Yesterday afternoon the Farmer & I spent a lot of time clearing out one of our large polytunnels ready for planting with this years vegetables. The tunnel in question has not been used for growing for a couple of years and was full of brambles & bracken & even some willow saplings as well as bits of junk. After a couple of hours hard work with a chain-saw, secateurs & rakes there is now a sizeable mound of stuff for a bonfire and a lovely cleared & empty poytunnel ready for the tractor & cultivator to be taken in to prepare the seed beds. The Farmer plans to get a number of different varieties of potaotes in as soon as possible. Spuds do well in tunnels we have found. He is also talking of put a smaller polytunnel inside the main one to create an even more effective growing environment for propogation. Lets just hope we don't have the same trouble as last year with rabbits getting in...just one rabbit can cause havoc & trying to shoot them (they don't come singly!) in a plastic bubble is not a good idea!

A couple of nights ago I attended ameeting with other people from the locality involved in tourism to discuss how we can better promote our lovely Teifi Valley. Despite much effort it is not recognised as a specific area like Snowdonia or the Gower or even the Towey Valley, yet is is a most beautiful & interesting part of Wales with wonderful history and spectacular scenery. The Teifi Valley runs for about 72 miles from the hills above the tiny market town of Tregaron to the estuary of the river at Cardigan & Poppit Sands. It is a little known part of Wales. I think most of the holiday makers come to the area because it is near the coast and staying inland is probably cheaper than coastal accommodation. Of course many people when they get here discover that there is a great deal more to west Wales than the beaches. It is marvellous area for castles & historic sites and many artists & craftspeople have their studios & workshops here. They find huge inspiration from the landscapes, legends & mythology of the area. For visitors who know little about Wales other than the industrial south or the mountains of Snowdonia the Teifi Valley provides a remarkable insight to real Wales where Welsh is still a living language and where small communities are still very tight-knit with a life of their own.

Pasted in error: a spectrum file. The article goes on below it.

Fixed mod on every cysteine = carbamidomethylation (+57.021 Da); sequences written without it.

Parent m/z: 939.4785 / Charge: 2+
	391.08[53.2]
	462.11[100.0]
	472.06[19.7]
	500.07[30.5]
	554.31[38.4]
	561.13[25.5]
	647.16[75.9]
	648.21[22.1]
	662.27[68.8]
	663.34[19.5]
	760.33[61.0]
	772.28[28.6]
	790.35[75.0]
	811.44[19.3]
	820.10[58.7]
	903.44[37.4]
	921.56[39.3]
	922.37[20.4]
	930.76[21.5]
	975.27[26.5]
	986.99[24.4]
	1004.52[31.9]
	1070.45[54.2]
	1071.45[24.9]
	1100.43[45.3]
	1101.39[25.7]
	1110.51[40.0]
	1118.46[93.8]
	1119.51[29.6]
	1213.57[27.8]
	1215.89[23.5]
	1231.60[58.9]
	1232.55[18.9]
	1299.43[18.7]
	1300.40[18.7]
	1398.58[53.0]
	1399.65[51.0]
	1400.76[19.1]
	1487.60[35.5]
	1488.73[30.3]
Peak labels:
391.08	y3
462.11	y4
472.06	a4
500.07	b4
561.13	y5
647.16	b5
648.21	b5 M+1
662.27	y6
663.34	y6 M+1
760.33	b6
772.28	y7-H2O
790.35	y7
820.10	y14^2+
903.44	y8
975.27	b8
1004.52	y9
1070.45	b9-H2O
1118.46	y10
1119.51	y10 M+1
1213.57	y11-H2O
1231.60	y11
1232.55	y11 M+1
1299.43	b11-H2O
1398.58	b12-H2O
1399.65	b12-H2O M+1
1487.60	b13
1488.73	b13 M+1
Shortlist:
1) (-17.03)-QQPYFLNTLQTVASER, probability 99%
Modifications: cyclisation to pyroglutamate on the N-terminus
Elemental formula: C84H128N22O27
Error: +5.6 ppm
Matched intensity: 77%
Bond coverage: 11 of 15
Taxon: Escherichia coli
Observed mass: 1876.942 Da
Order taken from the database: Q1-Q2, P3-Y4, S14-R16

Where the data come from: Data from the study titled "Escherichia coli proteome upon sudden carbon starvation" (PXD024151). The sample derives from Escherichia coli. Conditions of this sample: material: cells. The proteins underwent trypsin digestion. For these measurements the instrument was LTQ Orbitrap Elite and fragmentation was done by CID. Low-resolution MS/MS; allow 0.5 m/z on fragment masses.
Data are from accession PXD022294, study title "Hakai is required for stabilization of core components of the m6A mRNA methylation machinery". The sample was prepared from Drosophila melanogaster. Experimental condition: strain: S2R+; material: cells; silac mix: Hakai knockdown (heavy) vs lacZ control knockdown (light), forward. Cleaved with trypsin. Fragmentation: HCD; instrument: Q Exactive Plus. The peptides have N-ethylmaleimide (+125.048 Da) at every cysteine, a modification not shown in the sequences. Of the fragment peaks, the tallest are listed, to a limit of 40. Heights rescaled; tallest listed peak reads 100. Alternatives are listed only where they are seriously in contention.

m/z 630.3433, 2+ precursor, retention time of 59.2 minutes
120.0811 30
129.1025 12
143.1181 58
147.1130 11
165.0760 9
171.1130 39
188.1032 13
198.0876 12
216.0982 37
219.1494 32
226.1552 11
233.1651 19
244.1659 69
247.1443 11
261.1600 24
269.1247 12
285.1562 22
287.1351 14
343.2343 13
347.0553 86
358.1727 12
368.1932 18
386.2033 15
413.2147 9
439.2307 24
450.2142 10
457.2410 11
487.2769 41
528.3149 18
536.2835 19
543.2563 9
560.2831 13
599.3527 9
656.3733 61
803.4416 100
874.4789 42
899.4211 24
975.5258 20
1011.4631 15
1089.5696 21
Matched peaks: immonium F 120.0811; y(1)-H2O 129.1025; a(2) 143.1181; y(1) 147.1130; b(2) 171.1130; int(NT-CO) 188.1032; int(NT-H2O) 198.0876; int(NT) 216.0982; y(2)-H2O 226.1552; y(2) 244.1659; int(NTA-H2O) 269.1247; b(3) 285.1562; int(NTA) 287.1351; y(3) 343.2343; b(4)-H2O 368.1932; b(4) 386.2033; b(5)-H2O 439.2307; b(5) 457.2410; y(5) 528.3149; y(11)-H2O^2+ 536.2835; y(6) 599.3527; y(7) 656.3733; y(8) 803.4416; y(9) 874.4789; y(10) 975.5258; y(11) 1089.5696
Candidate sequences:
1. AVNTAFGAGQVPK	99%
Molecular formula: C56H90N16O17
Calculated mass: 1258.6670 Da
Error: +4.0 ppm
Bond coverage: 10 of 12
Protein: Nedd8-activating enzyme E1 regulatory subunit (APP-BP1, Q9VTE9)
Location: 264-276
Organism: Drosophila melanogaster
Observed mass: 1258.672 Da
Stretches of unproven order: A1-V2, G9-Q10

Tuesday, 14 February 2012

Ethical Trade Standards - OMSCo & Yeo Valley

About  year ago the Farmer & I were invited to a meeting with OMSCo ( & Yeo Valley Organics ( to discusss the possibility of securing the Soil Association Ethical Trade Standard on the milk supply.
We had a letter this week telling us that the application for the standard had been accepted and that from the 1st of March Yeo Valley products will carry the ethical trade mark on their packaging.